We would buy WLK and FUL today – WLK has balance sheet flexibility and a strong track record of making very good M&A moves in cyclical lows. FUL will either get the Royal acquisition right and EPS will start surprising to the upside or someone will buy FUL and get the gains themselves. OLN is a different story, as there needs to be a strategy rethink and directional shift before the stock can work. We would be buyers the day the company admits that it paid too much for Dow Chlorine Products and present a plan to fix it.

  • TiO2 – Out Of (Conventional) Options

Four of five the worst performing stocks in the sector this year have TiO2 related problems. This is a sector that is now very much in need of some unconventional thinking.

  • Public investors are not interested because even though pricing remains well above historic lows, they are weakening and with companies like PPG and BASF pointing to slower coatings demand, TiO2 is the clear raw material loser and so expectations remain pessimistic. This is not a late cycle business.
  • The companies are also out of consolidation options, with TROX dropping precipitously this week having made an expensive last-ditch attempt to get its Cristal deal approved. The 30% stock move was in part precipitated by an indication that 23% of the company was up for sale but also suggests that investors think this is either too steep a price to pay to get the deal done – selling one of the best assets – or they think the deal will not get done at all.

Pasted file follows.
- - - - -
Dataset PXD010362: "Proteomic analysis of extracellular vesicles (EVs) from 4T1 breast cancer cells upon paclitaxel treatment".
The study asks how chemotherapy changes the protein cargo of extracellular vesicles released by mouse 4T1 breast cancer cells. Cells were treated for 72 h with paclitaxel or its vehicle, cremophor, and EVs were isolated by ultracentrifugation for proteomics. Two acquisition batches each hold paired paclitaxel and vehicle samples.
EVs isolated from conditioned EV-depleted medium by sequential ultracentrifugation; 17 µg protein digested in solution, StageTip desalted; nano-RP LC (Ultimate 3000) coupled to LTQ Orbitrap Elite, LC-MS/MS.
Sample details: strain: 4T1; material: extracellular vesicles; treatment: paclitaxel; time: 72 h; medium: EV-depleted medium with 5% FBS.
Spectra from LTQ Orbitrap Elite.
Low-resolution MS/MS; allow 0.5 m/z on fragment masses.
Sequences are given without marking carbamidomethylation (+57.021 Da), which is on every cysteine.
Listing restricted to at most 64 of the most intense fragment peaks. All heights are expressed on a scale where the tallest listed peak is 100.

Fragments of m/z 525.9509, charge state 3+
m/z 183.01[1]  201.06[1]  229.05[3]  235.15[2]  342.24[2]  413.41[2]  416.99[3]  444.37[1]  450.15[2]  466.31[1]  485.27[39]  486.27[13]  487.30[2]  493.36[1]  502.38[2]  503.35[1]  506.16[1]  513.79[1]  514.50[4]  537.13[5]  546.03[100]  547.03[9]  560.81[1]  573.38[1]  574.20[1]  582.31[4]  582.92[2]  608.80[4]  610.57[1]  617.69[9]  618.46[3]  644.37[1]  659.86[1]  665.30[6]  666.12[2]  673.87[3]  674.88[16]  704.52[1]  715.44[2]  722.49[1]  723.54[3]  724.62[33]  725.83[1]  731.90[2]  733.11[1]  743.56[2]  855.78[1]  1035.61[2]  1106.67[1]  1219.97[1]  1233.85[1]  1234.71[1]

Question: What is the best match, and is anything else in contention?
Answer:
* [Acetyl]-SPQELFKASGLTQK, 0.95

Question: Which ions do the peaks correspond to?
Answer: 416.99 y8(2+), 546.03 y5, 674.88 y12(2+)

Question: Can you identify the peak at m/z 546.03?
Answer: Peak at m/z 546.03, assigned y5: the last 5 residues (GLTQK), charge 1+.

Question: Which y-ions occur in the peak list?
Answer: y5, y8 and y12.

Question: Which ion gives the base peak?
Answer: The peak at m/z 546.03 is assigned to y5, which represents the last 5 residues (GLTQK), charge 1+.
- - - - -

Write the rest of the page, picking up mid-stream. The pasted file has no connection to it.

• None of the companies look like interesting acquisition targets, in part because of the cyclicality of the business and the data points that suggest earnings are not yet reflecting an economic low – because we do not have an economic low yet
    • As we have wrote last week – the obvious buyer for VNTR is HUN – this would be the right financial option even if it might not fit with stated strategies – but things have changed, and strategies should be revisited
    • CC looks like a steal at this price, given the strength of Opteon and the cost advantage in TiO2. However, the possible poison pill at CC is the environmental liability – which is hard to quantify. The company is spending money to control its major emission issues, but it is always past liabilities that are the concern as we have seen with the C8 issues and others. Opteon alone is likely worth more than the company overall today!
  • Private equity has plenty of cash and the cash returns from these businesses is very high. It is unclear whether there are any willing sellers in the group.

Despite all this negativity we would buy a couple of the names today – despite the continuous collapse of the last 4 months. VNTR is now so cheap that either HUN will find a PE buyer for its stake or it will buy the business back. Taking out the uncertainty either way will likely help the valuation at HUN. CC is also looking too cheap to ignore and will likely do something to boost interest in the stock given cash flows and the balance sheet – either higher dividends or a major buyback. Take private options look like possible strategies for all.

  • Weekly Winners and Losers